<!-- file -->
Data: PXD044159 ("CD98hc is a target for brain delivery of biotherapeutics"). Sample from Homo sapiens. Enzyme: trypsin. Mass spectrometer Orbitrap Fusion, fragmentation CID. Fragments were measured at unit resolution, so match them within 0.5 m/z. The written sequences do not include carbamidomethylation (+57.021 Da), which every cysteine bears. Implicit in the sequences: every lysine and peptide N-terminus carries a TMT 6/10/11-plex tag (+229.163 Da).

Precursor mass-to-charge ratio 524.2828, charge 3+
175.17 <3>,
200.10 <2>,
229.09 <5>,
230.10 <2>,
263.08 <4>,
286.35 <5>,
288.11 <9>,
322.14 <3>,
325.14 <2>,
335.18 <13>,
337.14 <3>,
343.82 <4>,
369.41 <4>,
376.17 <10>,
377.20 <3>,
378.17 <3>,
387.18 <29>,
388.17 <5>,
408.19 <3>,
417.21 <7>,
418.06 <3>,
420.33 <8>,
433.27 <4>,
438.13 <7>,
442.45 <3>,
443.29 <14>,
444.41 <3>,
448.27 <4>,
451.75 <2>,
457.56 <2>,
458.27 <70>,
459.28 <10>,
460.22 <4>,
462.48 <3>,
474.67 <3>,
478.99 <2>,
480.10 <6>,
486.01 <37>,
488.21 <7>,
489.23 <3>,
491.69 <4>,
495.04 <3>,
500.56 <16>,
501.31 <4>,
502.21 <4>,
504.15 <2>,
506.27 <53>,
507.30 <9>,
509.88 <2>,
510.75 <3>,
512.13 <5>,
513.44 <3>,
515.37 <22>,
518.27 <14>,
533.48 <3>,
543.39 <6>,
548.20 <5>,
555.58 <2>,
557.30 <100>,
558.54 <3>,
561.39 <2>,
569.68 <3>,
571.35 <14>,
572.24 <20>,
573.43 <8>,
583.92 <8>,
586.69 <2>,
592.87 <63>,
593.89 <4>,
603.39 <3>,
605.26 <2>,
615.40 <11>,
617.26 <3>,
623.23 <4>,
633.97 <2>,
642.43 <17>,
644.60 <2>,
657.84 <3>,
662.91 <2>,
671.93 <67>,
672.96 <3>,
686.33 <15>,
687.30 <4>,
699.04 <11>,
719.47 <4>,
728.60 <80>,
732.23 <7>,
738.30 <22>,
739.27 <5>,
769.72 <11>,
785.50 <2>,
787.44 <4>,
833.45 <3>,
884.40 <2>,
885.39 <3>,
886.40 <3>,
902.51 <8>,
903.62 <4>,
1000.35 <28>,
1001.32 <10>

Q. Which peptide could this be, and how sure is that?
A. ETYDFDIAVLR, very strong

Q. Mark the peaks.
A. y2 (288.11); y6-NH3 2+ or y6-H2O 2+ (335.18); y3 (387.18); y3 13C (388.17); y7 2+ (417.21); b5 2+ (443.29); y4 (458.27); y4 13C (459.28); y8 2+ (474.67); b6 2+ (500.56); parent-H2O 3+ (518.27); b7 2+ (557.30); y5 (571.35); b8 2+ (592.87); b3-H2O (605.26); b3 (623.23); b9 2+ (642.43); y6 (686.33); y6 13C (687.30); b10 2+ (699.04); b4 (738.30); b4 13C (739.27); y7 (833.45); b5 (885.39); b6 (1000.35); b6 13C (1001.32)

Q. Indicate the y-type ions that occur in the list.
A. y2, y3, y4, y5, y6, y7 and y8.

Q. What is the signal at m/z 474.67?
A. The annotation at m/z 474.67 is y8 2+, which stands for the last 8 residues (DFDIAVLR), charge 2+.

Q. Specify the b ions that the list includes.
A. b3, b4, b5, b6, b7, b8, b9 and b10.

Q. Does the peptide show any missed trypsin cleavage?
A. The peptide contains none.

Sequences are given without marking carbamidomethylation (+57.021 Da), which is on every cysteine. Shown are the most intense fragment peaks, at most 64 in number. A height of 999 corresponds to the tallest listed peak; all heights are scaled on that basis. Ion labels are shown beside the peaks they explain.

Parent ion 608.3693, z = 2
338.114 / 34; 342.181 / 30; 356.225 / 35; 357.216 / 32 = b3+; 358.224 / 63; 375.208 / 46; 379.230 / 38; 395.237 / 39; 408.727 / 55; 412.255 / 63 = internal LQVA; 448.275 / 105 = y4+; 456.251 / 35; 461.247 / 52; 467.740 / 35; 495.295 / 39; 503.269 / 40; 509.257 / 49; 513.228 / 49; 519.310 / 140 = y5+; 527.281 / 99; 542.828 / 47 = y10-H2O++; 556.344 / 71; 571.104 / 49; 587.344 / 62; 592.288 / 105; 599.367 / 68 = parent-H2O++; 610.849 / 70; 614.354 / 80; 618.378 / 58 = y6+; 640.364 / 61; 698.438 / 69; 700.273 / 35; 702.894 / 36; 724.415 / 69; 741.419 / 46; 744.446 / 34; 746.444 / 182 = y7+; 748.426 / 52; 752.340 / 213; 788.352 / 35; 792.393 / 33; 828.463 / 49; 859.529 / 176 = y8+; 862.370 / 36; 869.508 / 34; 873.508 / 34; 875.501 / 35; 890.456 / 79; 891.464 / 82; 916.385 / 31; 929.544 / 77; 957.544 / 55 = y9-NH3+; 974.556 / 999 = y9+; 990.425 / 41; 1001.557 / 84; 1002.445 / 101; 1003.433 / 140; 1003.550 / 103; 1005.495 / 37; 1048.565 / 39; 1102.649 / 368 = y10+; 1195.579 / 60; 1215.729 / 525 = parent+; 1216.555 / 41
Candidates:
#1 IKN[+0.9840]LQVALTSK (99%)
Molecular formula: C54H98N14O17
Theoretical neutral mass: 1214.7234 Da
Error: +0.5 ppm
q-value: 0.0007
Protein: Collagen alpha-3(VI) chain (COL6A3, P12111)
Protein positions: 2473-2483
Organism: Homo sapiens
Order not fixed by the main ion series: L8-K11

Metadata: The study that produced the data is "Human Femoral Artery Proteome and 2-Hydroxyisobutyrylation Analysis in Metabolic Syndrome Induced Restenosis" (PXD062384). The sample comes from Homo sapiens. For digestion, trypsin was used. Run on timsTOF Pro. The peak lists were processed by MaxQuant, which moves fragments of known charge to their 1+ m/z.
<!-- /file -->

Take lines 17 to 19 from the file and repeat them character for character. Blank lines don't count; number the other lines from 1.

377.20 <3>,
378.17 <3>,
387.18 <29>,